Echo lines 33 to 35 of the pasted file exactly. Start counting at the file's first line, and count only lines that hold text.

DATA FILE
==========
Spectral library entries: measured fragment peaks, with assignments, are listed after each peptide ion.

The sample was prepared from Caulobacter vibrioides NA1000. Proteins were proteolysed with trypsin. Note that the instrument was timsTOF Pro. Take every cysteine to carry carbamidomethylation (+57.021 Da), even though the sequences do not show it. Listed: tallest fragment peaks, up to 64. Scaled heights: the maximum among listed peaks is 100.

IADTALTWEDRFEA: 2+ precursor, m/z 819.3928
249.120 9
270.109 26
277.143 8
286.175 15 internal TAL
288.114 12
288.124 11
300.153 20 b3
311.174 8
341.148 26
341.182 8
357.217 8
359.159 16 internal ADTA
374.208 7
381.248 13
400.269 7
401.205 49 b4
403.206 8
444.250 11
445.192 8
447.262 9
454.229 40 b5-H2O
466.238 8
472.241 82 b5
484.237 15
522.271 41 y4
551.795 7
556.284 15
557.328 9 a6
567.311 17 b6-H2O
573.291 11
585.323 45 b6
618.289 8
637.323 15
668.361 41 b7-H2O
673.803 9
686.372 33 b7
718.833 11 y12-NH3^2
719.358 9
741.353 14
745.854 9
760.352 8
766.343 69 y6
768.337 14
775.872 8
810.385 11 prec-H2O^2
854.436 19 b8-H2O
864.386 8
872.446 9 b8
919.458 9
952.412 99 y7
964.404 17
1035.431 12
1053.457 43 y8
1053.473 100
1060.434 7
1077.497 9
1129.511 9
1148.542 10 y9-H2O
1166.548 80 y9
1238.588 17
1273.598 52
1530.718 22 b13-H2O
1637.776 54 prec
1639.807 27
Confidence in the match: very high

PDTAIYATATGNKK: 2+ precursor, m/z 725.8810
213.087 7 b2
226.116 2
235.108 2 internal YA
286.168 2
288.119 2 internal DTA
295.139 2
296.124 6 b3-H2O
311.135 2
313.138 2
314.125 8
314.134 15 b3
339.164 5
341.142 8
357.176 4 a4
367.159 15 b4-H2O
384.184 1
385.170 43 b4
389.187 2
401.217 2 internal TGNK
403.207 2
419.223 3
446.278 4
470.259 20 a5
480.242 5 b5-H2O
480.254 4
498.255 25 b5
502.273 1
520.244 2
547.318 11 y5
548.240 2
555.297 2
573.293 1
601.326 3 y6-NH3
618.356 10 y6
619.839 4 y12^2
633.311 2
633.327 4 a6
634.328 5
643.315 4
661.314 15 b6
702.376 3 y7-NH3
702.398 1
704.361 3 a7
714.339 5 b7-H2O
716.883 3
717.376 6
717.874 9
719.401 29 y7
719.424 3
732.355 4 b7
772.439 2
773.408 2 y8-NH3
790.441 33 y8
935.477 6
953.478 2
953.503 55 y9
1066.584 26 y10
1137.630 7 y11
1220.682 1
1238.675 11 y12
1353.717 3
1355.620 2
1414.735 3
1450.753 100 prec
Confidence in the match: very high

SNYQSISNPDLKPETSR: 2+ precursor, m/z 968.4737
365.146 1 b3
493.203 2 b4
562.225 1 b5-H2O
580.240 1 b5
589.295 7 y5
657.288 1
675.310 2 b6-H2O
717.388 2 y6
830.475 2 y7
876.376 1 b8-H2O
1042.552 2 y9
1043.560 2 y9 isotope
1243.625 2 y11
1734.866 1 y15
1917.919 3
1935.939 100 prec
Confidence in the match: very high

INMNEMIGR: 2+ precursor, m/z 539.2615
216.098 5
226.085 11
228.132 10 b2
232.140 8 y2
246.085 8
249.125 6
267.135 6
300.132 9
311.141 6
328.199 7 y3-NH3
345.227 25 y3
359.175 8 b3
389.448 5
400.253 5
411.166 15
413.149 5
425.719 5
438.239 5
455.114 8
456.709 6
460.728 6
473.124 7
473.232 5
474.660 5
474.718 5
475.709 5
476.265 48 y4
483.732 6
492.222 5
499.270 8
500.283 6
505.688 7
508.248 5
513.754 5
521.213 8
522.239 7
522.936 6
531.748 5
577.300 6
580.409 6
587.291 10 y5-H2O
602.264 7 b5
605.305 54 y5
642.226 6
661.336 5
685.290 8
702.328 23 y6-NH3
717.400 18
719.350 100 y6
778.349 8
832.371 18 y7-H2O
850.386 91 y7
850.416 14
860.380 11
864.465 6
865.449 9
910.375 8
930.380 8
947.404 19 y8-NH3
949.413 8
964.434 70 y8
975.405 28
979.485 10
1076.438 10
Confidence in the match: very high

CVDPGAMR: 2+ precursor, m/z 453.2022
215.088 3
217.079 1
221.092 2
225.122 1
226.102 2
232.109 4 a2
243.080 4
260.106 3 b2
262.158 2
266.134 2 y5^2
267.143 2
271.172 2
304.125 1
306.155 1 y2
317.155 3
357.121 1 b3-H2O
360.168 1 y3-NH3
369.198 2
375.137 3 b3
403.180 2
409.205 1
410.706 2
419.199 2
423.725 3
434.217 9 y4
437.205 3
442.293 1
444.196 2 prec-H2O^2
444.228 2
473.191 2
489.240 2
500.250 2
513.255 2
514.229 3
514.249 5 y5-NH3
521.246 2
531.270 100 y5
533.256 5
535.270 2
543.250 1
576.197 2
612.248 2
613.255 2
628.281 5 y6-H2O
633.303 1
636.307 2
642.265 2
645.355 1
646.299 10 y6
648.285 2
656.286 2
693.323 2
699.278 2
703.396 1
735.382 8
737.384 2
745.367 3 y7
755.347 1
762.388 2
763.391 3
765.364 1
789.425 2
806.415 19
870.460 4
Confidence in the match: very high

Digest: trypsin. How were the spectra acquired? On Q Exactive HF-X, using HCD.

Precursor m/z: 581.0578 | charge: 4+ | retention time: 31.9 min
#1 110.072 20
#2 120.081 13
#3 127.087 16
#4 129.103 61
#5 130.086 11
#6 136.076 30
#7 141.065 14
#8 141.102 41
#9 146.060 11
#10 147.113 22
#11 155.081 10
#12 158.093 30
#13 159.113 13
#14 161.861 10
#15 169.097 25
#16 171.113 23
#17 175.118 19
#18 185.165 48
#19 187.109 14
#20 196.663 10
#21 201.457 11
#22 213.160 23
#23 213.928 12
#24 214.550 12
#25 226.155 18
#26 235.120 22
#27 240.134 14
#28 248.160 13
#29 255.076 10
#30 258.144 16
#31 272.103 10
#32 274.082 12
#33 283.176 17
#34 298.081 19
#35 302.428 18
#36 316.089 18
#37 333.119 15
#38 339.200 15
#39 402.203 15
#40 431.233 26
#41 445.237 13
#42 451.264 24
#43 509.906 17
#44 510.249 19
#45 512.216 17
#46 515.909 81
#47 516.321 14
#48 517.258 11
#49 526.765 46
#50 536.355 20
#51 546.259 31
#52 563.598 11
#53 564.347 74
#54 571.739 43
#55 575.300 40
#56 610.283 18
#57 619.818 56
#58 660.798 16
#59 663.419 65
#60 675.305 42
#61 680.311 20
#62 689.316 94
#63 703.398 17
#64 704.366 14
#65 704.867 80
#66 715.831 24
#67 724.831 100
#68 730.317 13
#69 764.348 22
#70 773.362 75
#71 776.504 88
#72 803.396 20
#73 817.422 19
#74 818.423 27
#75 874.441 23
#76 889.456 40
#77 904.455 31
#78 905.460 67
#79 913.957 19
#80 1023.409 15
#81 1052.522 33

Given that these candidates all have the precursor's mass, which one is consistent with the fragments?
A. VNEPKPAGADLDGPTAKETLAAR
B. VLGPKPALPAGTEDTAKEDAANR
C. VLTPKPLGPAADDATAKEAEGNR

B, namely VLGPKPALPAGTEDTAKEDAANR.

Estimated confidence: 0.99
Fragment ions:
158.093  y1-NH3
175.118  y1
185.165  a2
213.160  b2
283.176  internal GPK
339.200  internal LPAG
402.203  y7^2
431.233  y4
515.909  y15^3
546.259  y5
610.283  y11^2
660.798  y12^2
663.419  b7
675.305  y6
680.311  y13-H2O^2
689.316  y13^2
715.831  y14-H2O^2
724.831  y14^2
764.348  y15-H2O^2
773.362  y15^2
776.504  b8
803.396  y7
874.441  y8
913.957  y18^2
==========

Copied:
573.291 11
585.323 45 b6
618.289 8